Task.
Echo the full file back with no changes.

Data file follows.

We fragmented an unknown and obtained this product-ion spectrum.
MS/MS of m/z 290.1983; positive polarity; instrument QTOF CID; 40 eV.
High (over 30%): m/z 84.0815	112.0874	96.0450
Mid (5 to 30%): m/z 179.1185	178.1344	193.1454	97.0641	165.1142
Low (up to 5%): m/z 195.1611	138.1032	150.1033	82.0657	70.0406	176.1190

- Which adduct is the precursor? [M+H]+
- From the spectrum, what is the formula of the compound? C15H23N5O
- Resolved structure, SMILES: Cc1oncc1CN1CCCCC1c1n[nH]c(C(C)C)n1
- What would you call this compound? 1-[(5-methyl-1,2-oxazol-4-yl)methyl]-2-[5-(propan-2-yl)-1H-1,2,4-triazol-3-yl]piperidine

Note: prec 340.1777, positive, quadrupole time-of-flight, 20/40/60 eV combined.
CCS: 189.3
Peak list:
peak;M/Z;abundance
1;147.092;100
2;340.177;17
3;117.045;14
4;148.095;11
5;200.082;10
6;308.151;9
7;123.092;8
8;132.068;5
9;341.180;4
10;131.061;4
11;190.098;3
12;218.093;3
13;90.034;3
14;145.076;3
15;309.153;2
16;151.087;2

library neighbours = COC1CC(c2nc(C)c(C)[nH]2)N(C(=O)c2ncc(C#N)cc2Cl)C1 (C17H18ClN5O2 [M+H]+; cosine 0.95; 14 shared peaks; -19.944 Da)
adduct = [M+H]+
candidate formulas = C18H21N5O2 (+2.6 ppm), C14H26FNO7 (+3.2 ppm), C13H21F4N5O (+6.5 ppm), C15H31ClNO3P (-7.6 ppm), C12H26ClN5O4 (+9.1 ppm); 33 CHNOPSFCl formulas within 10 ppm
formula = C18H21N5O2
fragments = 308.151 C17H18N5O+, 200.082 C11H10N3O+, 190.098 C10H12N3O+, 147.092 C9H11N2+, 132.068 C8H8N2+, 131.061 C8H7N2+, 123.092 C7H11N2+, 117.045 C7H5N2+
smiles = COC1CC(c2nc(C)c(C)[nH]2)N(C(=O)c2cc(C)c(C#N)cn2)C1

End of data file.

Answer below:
We fragmented an unknown and obtained this product-ion spectrum.
MS/MS of m/z 290.1983; positive polarity; instrument QTOF CID; 40 eV.
High (over 30%): m/z 84.0815	112.0874	96.0450
Mid (5 to 30%): m/z 179.1185	178.1344	193.1454	97.0641	165.1142
Low (up to 5%): m/z 195.1611	138.1032	150.1033	82.0657	70.0406	176.1190

- Which adduct is the precursor? [M+H]+
- From the spectrum, what is the formula of the compound? C15H23N5O
- Resolved structure, SMILES: Cc1oncc1CN1CCCCC1c1n[nH]c(C(C)C)n1
- What would you call this compound? 1-[(5-methyl-1,2-oxazol-4-yl)methyl]-2-[5-(propan-2-yl)-1H-1,2,4-triazol-3-yl]piperidine

Note: prec 340.1777, positive, quadrupole time-of-flight, 20/40/60 eV combined.
CCS: 189.3
Peak list:
peak;M/Z;abundance
1;147.092;100
2;340.177;17
3;117.045;14
4;148.095;11
5;200.082;10
6;308.151;9
7;123.092;8
8;132.068;5
9;341.180;4
10;131.061;4
11;190.098;3
12;218.093;3
13;90.034;3
14;145.076;3
15;309.153;2
16;151.087;2

library neighbours = COC1CC(c2nc(C)c(C)[nH]2)N(C(=O)c2ncc(C#N)cc2Cl)C1 (C17H18ClN5O2 [M+H]+; cosine 0.95; 14 shared peaks; -19.944 Da)
adduct = [M+H]+
candidate formulas = C18H21N5O2 (+2.6 ppm), C14H26FNO7 (+3.2 ppm), C13H21F4N5O (+6.5 ppm), C15H31ClNO3P (-7.6 ppm), C12H26ClN5O4 (+9.1 ppm); 33 CHNOPSFCl formulas within 10 ppm
formula = C18H21N5O2
fragments = 308.151 C17H18N5O+, 200.082 C11H10N3O+, 190.098 C10H12N3O+, 147.092 C9H11N2+, 132.068 C8H8N2+, 131.061 C8H7N2+, 123.092 C7H11N2+, 117.045 C7H5N2+
smiles = COC1CC(c2nc(C)c(C)[nH]2)N(C(=O)c2cc(C)c(C#N)cn2)C1